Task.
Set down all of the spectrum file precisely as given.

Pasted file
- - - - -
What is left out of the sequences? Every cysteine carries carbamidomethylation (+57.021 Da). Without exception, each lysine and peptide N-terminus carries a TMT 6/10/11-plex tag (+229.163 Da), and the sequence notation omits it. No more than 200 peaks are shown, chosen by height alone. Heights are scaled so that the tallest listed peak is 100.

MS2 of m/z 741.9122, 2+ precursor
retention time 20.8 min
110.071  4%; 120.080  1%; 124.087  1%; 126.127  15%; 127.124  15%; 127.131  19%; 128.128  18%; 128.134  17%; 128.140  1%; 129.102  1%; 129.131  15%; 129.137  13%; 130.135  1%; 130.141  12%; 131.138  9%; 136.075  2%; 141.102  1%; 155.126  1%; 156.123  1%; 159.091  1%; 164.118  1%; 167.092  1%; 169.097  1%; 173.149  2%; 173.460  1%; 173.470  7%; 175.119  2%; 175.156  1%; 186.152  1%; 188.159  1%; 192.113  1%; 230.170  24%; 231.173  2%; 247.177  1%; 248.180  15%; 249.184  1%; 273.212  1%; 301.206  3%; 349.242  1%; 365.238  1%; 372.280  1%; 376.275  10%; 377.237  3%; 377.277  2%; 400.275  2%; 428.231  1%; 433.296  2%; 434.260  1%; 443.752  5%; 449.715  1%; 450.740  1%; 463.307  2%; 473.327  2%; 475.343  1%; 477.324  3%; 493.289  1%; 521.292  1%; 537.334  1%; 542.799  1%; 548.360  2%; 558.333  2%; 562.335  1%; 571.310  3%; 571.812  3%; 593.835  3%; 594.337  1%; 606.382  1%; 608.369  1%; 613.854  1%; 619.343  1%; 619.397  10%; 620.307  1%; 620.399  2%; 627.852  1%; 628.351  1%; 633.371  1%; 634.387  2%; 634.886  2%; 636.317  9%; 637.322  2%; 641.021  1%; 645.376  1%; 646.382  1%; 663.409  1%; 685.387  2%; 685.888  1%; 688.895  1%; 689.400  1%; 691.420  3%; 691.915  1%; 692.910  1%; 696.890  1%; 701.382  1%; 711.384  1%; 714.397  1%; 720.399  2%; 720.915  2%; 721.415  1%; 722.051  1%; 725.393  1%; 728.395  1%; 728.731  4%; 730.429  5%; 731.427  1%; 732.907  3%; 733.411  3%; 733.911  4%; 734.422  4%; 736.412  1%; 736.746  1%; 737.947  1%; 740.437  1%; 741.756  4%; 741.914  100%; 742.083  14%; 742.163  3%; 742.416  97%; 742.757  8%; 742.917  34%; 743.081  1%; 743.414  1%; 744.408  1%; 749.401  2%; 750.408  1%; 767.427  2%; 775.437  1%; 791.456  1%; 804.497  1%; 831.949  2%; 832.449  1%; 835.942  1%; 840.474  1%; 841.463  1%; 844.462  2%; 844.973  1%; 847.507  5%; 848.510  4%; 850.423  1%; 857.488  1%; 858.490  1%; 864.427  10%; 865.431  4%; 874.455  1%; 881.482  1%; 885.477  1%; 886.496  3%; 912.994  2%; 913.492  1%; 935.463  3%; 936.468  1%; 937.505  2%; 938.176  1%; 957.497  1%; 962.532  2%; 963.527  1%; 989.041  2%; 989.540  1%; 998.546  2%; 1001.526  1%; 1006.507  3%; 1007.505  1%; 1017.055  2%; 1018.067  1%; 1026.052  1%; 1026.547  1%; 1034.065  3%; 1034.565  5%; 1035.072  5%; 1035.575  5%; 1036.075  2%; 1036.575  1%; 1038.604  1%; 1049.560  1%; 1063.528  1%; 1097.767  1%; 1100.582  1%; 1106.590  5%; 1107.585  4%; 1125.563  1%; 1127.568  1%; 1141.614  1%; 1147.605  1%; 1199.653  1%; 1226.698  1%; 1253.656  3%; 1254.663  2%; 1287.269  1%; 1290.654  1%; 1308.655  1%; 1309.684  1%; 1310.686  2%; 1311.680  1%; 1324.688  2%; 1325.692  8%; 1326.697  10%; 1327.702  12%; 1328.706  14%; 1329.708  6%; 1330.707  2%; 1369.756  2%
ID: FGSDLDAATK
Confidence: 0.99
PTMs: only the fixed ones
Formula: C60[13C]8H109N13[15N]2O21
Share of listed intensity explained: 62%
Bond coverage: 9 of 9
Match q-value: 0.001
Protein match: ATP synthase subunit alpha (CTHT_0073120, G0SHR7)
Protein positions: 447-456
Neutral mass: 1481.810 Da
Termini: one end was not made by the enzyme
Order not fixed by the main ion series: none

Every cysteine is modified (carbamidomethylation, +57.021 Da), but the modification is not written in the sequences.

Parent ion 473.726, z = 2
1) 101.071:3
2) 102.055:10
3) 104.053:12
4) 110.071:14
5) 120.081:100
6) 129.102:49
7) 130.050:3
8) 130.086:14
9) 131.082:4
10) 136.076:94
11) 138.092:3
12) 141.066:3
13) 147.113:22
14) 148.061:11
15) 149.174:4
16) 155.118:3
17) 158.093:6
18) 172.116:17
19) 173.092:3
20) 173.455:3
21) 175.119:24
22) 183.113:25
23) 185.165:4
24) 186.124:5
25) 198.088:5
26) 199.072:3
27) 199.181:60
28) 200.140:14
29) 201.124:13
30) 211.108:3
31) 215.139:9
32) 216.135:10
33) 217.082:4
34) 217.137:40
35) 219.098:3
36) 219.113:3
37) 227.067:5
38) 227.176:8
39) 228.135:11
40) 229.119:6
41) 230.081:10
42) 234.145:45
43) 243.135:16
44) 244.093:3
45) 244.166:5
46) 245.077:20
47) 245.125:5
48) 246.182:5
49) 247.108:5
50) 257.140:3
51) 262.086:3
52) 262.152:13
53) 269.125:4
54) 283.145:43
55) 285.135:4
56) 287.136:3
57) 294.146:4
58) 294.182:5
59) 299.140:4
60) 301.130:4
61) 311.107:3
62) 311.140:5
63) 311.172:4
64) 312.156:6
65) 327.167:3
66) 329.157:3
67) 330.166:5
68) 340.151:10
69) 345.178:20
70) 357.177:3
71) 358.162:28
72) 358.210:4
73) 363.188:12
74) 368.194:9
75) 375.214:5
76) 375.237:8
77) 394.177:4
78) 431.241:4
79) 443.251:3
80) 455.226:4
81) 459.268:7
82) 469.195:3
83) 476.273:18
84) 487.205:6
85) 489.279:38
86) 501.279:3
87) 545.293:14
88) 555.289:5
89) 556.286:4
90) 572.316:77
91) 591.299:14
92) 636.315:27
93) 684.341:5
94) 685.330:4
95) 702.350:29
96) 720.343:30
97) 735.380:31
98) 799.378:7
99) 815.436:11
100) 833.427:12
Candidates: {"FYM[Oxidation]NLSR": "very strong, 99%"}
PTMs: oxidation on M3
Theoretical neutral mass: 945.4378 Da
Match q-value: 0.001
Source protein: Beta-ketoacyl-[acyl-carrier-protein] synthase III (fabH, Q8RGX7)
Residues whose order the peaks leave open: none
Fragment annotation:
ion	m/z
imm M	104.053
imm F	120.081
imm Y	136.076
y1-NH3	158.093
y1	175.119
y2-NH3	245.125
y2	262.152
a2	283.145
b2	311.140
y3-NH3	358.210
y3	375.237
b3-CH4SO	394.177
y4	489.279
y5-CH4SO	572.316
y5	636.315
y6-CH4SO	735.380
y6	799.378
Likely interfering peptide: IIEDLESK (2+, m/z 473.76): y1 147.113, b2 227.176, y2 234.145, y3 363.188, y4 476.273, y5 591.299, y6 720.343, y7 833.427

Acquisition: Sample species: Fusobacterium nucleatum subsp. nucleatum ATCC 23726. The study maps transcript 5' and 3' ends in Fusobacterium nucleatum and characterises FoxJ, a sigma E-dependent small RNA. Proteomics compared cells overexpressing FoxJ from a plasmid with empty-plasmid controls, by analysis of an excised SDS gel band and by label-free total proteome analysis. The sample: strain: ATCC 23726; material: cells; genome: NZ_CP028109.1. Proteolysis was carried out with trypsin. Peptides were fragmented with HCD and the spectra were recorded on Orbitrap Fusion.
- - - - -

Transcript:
What is left out of the sequences? Every cysteine carries carbamidomethylation (+57.021 Da). Without exception, each lysine and peptide N-terminus carries a TMT 6/10/11-plex tag (+229.163 Da), and the sequence notation omits it. No more than 200 peaks are shown, chosen by height alone. Heights are scaled so that the tallest listed peak is 100.

MS2 of m/z 741.9122, 2+ precursor
retention time 20.8 min
110.071  4%; 120.080  1%; 124.087  1%; 126.127  15%; 127.124  15%; 127.131  19%; 128.128  18%; 128.134  17%; 128.140  1%; 129.102  1%; 129.131  15%; 129.137  13%; 130.135  1%; 130.141  12%; 131.138  9%; 136.075  2%; 141.102  1%; 155.126  1%; 156.123  1%; 159.091  1%; 164.118  1%; 167.092  1%; 169.097  1%; 173.149  2%; 173.460  1%; 173.470  7%; 175.119  2%; 175.156  1%; 186.152  1%; 188.159  1%; 192.113  1%; 230.170  24%; 231.173  2%; 247.177  1%; 248.180  15%; 249.184  1%; 273.212  1%; 301.206  3%; 349.242  1%; 365.238  1%; 372.280  1%; 376.275  10%; 377.237  3%; 377.277  2%; 400.275  2%; 428.231  1%; 433.296  2%; 434.260  1%; 443.752  5%; 449.715  1%; 450.740  1%; 463.307  2%; 473.327  2%; 475.343  1%; 477.324  3%; 493.289  1%; 521.292  1%; 537.334  1%; 542.799  1%; 548.360  2%; 558.333  2%; 562.335  1%; 571.310  3%; 571.812  3%; 593.835  3%; 594.337  1%; 606.382  1%; 608.369  1%; 613.854  1%; 619.343  1%; 619.397  10%; 620.307  1%; 620.399  2%; 627.852  1%; 628.351  1%; 633.371  1%; 634.387  2%; 634.886  2%; 636.317  9%; 637.322  2%; 641.021  1%; 645.376  1%; 646.382  1%; 663.409  1%; 685.387  2%; 685.888  1%; 688.895  1%; 689.400  1%; 691.420  3%; 691.915  1%; 692.910  1%; 696.890  1%; 701.382  1%; 711.384  1%; 714.397  1%; 720.399  2%; 720.915  2%; 721.415  1%; 722.051  1%; 725.393  1%; 728.395  1%; 728.731  4%; 730.429  5%; 731.427  1%; 732.907  3%; 733.411  3%; 733.911  4%; 734.422  4%; 736.412  1%; 736.746  1%; 737.947  1%; 740.437  1%; 741.756  4%; 741.914  100%; 742.083  14%; 742.163  3%; 742.416  97%; 742.757  8%; 742.917  34%; 743.081  1%; 743.414  1%; 744.408  1%; 749.401  2%; 750.408  1%; 767.427  2%; 775.437  1%; 791.456  1%; 804.497  1%; 831.949  2%; 832.449  1%; 835.942  1%; 840.474  1%; 841.463  1%; 844.462  2%; 844.973  1%; 847.507  5%; 848.510  4%; 850.423  1%; 857.488  1%; 858.490  1%; 864.427  10%; 865.431  4%; 874.455  1%; 881.482  1%; 885.477  1%; 886.496  3%; 912.994  2%; 913.492  1%; 935.463  3%; 936.468  1%; 937.505  2%; 938.176  1%; 957.497  1%; 962.532  2%; 963.527  1%; 989.041  2%; 989.540  1%; 998.546  2%; 1001.526  1%; 1006.507  3%; 1007.505  1%; 1017.055  2%; 1018.067  1%; 1026.052  1%; 1026.547  1%; 1034.065  3%; 1034.565  5%; 1035.072  5%; 1035.575  5%; 1036.075  2%; 1036.575  1%; 1038.604  1%; 1049.560  1%; 1063.528  1%; 1097.767  1%; 1100.582  1%; 1106.590  5%; 1107.585  4%; 1125.563  1%; 1127.568  1%; 1141.614  1%; 1147.605  1%; 1199.653  1%; 1226.698  1%; 1253.656  3%; 1254.663  2%; 1287.269  1%; 1290.654  1%; 1308.655  1%; 1309.684  1%; 1310.686  2%; 1311.680  1%; 1324.688  2%; 1325.692  8%; 1326.697  10%; 1327.702  12%; 1328.706  14%; 1329.708  6%; 1330.707  2%; 1369.756  2%
ID: FGSDLDAATK
Confidence: 0.99
PTMs: only the fixed ones
Formula: C60[13C]8H109N13[15N]2O21
Share of listed intensity explained: 62%
Bond coverage: 9 of 9
Match q-value: 0.001
Protein match: ATP synthase subunit alpha (CTHT_0073120, G0SHR7)
Protein positions: 447-456
Neutral mass: 1481.810 Da
Termini: one end was not made by the enzyme
Order not fixed by the main ion series: none

Every cysteine is modified (carbamidomethylation, +57.021 Da), but the modification is not written in the sequences.

Parent ion 473.726, z = 2
1) 101.071:3
2) 102.055:10
3) 104.053:12
4) 110.071:14
5) 120.081:100
6) 129.102:49
7) 130.050:3
8) 130.086:14
9) 131.082:4
10) 136.076:94
11) 138.092:3
12) 141.066:3
13) 147.113:22
14) 148.061:11
15) 149.174:4
16) 155.118:3
17) 158.093:6
18) 172.116:17
19) 173.092:3
20) 173.455:3
21) 175.119:24
22) 183.113:25
23) 185.165:4
24) 186.124:5
25) 198.088:5
26) 199.072:3
27) 199.181:60
28) 200.140:14
29) 201.124:13
30) 211.108:3
31) 215.139:9
32) 216.135:10
33) 217.082:4
34) 217.137:40
35) 219.098:3
36) 219.113:3
37) 227.067:5
38) 227.176:8
39) 228.135:11
40) 229.119:6
41) 230.081:10
42) 234.145:45
43) 243.135:16
44) 244.093:3
45) 244.166:5
46) 245.077:20
47) 245.125:5
48) 246.182:5
49) 247.108:5
50) 257.140:3
51) 262.086:3
52) 262.152:13
53) 269.125:4
54) 283.145:43
55) 285.135:4
56) 287.136:3
57) 294.146:4
58) 294.182:5
59) 299.140:4
60) 301.130:4
61) 311.107:3
62) 311.140:5
63) 311.172:4
64) 312.156:6
65) 327.167:3
66) 329.157:3
67) 330.166:5
68) 340.151:10
69) 345.178:20
70) 357.177:3
71) 358.162:28
72) 358.210:4
73) 363.188:12
74) 368.194:9
75) 375.214:5
76) 375.237:8
77) 394.177:4
78) 431.241:4
79) 443.251:3
80) 455.226:4
81) 459.268:7
82) 469.195:3
83) 476.273:18
84) 487.205:6
85) 489.279:38
86) 501.279:3
87) 545.293:14
88) 555.289:5
89) 556.286:4
90) 572.316:77
91) 591.299:14
92) 636.315:27
93) 684.341:5
94) 685.330:4
95) 702.350:29
96) 720.343:30
97) 735.380:31
98) 799.378:7
99) 815.436:11
100) 833.427:12
Candidates: {"FYM[Oxidation]NLSR": "very strong, 99%"}
PTMs: oxidation on M3
Theoretical neutral mass: 945.4378 Da
Match q-value: 0.001
Source protein: Beta-ketoacyl-[acyl-carrier-protein] synthase III (fabH, Q8RGX7)
Residues whose order the peaks leave open: none
Fragment annotation:
ion	m/z
imm M	104.053
imm F	120.081
imm Y	136.076
y1-NH3	158.093
y1	175.119
y2-NH3	245.125
y2	262.152
a2	283.145
b2	311.140
y3-NH3	358.210
y3	375.237
b3-CH4SO	394.177
y4	489.279
y5-CH4SO	572.316
y5	636.315
y6-CH4SO	735.380
y6	799.378
Likely interfering peptide: IIEDLESK (2+, m/z 473.76): y1 147.113, b2 227.176, y2 234.145, y3 363.188, y4 476.273, y5 591.299, y6 720.343, y7 833.427

Acquisition: Sample species: Fusobacterium nucleatum subsp. nucleatum ATCC 23726. The study maps transcript 5' and 3' ends in Fusobacterium nucleatum and characterises FoxJ, a sigma E-dependent small RNA. Proteomics compared cells overexpressing FoxJ from a plasmid with empty-plasmid controls, by analysis of an excised SDS gel band and by label-free total proteome analysis. The sample: strain: ATCC 23726; material: cells; genome: NZ_CP028109.1. Proteolysis was carried out with trypsin. Peptides were fragmented with HCD and the spectra were recorded on Orbitrap Fusion.